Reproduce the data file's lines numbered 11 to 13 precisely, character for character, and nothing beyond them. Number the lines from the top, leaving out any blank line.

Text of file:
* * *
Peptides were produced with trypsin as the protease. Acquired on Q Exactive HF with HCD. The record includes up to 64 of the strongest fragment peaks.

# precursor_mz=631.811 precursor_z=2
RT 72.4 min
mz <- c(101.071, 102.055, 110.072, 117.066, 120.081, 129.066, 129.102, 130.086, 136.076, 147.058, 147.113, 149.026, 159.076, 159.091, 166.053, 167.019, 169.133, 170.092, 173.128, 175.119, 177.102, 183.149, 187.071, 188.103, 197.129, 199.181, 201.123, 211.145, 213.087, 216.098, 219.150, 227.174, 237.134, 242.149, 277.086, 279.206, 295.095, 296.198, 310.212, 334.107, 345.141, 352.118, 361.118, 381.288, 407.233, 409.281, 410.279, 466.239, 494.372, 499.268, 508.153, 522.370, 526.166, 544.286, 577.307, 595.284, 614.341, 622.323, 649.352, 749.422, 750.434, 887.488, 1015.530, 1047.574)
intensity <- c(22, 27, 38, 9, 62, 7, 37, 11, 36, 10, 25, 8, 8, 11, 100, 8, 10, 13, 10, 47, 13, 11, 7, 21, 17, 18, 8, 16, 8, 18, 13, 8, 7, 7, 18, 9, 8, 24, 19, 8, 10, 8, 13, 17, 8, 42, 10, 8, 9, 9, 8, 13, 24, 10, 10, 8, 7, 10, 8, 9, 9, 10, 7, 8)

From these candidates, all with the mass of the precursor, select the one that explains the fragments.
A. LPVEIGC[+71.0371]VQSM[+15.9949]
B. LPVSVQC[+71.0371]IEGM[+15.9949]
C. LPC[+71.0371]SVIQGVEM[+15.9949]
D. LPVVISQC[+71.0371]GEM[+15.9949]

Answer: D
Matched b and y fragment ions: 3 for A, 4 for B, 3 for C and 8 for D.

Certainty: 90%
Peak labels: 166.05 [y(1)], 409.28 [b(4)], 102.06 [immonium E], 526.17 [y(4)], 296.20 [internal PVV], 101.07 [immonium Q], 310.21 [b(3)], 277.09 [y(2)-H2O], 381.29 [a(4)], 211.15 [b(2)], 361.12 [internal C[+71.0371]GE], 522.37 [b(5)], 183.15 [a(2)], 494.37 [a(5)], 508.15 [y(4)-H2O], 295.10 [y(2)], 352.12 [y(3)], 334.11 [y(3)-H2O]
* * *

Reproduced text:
Answer: D
Matched b and y fragment ions: 3 for A, 4 for B, 3 for C and 8 for D.

Certainty: 90%